3. DOJ settles FCA and kickback allegations with anesthesia companies
Overview: On April 13, the government announced a $7.2 million settlement with Care Plus Management LLC, its two founders, and eighteen anesthesia entities it owned and operated. The settlement resolved allegations that Care Plus paid kickbacks to doctors who referred patients for anesthesia services.
The Settlement: According to DOJ’s announcement, Care Plus allegedly induced the physician owners of outpatient surgery centers to award Care Plus exclusive contracts for anesthesia services by offering them partial ownership interests in Care Plus’s anesthesia entities. As a result, the physicians allegedly received a portion of the revenue from the anesthesia services for which they referred their patients, in violation of the Stark Law. The government also alleged that Care Plus subsidized the surgery centers’ costs for drugs, supplies, and equipment. The government claimed that these arrangements violated the Anti-Kickback Statute (AKS) and caused the submission of false claims to federal healthcare agencies.
DOJ’s announcement included statements from a U.S. Attorney, a representative from the Department of Health and Human Services Office of Inspector General, and a representative of the FBI. These statements make clear the government’s continued intent to investigate and take enforcement action against healthcare providers who allegedly pay or receive kickbacks.
Our Take: This case is another example of how DOJ frequently uses the AKS in conjunction with the FCA to pursue allegations of healthcare kickbacks.
4. New York state court denies motion to dismiss state-law qui tam action against telephone companies
Overview: On March 30, a New York state trial court denied the defendants’ motion to dismiss a state-law FCA claim in Phone Administrative Services Inc. ex rel. New York v. Verizon New York, Inc. The court held that the relator had adequately alleged that the defendants, a group of telephone companies, had violated the New York FCA by undercalculating payments they owed to New York municipalities.
The Decision: The relator’s allegations relate to New York state and local laws requiring telephone companies to pay surcharges to subsidize New York municipalities’ emergency telephone services. The relator alleged that the defendants violated New York’s FCA, which generally mirrors the federal FCA, by underpaying the required surcharges and submitting false information to local governments to conceal their underpayments. The defendants moved to dismiss on three grounds: (1) the state, as represented by the relator, lacked standing to file FCA claims based on payments to local governments; (2) public reporting about the defendants’ surcharges triggered the FCA’s public-disclosure bar; and (3) the relator failed to state a claim that the defendants submitted false information to local governments.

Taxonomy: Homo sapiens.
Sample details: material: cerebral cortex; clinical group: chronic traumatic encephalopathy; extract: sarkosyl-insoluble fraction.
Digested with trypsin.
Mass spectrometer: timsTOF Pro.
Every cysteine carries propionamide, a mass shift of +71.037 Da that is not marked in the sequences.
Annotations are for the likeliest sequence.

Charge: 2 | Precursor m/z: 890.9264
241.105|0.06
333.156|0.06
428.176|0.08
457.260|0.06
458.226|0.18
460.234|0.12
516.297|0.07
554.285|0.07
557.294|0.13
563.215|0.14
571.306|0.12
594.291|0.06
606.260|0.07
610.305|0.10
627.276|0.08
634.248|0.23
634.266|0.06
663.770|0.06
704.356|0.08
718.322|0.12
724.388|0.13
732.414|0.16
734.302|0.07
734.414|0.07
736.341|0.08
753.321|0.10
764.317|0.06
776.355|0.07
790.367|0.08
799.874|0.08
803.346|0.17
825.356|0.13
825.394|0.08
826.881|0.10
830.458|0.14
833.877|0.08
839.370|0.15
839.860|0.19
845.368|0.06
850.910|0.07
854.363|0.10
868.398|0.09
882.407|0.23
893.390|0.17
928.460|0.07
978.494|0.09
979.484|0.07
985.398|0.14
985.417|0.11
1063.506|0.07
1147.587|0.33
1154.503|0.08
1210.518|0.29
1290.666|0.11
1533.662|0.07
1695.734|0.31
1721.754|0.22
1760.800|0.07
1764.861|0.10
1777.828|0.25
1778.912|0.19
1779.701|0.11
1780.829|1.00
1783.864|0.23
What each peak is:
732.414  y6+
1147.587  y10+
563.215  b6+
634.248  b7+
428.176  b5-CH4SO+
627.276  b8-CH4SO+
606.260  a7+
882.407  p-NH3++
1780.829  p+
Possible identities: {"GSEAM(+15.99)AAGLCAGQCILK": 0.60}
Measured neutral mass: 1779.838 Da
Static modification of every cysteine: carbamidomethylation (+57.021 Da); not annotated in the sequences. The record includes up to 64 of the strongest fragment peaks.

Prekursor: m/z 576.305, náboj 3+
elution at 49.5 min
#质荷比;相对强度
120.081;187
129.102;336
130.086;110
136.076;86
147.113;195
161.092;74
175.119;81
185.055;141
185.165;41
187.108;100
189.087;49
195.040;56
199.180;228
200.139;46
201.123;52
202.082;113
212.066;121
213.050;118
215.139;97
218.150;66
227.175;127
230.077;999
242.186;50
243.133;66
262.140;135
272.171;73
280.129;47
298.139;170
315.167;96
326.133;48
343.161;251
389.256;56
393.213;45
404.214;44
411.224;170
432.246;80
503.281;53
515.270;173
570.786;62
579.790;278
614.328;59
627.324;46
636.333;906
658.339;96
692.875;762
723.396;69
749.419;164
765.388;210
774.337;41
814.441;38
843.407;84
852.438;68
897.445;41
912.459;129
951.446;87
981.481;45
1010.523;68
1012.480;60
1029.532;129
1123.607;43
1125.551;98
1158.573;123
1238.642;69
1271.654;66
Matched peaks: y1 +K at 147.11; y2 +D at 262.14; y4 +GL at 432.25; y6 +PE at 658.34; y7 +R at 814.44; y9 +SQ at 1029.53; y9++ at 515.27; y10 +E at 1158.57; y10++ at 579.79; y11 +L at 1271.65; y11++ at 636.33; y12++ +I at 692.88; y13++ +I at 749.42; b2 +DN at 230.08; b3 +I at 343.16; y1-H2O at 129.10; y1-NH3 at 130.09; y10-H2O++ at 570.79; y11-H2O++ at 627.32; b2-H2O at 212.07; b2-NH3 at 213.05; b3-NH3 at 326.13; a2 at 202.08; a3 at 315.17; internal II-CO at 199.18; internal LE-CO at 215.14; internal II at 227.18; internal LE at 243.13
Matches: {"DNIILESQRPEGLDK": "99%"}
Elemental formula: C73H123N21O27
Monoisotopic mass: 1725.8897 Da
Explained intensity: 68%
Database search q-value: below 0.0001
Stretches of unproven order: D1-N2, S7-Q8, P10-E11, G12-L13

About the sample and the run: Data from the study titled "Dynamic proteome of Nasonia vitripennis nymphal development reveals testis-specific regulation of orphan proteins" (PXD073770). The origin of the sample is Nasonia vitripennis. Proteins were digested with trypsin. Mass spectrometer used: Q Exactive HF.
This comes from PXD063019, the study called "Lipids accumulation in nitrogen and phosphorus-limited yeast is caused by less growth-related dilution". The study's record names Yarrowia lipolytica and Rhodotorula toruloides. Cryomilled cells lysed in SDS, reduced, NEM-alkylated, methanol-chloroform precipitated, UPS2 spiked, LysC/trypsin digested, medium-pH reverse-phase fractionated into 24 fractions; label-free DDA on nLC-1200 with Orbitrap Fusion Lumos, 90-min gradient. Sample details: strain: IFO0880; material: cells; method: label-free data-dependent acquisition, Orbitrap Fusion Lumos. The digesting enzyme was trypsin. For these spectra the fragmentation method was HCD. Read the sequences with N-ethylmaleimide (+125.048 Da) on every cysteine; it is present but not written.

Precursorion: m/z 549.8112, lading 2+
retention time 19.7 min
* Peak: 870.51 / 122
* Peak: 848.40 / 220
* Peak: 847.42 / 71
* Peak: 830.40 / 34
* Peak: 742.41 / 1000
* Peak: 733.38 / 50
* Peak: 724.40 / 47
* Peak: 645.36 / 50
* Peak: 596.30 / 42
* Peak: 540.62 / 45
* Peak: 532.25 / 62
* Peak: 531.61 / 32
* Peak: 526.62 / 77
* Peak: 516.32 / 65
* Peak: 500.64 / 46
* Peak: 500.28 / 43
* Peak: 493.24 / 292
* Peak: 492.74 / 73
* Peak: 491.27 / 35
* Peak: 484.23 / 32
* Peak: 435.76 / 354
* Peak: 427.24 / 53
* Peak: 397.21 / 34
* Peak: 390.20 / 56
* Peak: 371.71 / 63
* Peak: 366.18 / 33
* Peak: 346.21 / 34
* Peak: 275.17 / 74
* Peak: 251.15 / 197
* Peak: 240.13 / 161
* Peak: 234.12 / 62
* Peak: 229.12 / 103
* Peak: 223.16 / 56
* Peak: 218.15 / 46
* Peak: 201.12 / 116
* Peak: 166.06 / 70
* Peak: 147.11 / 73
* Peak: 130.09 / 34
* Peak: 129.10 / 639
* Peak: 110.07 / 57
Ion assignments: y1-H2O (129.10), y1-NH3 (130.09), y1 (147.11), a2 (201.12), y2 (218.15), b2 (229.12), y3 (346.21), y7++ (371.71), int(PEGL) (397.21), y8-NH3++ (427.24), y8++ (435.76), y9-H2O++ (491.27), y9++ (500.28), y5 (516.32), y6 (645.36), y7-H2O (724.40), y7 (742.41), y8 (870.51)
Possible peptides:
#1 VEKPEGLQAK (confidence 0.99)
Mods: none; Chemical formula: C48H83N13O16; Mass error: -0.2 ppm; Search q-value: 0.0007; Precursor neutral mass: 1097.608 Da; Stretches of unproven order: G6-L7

The trial court rejected these arguments. First, the court held that the relator had standing because the New York FCA authorizes the state to bring claims on behalf of local governments. Second, the court held that the public reporting on the surcharges was not specific enough to trigger the public-disclosure bar because it did not identify most of the defendants and did not “discuss the precise mechanism by which the telephone companies allegedly committed fraud.” Third, the court held that the relator had alleged sufficient facts to plausibly plead that the defendants “knowingly made, used, or caused to be made or used, false records or statements” to underpay their surcharges.
Our Take: This case is an example of how relators can use state FCAs to pursue qui tam actions. It also reflects how courts can construe state FCAs’ grants of standing to private relators as well as their public-disclosure bar provisions.
Ethan P. Davis is a partner in the Special Matters and Government Investigations Practice Group in the firm’s San Francisco office, Jamie Allyson Lang is a partner in the Special Matters and Government Investigations Group in the firm’s Los Angeles office, and Matthew V.H. Noller is a senior associate in the Trial and Global Disputes Practice Group in the firm’s San Francisco office.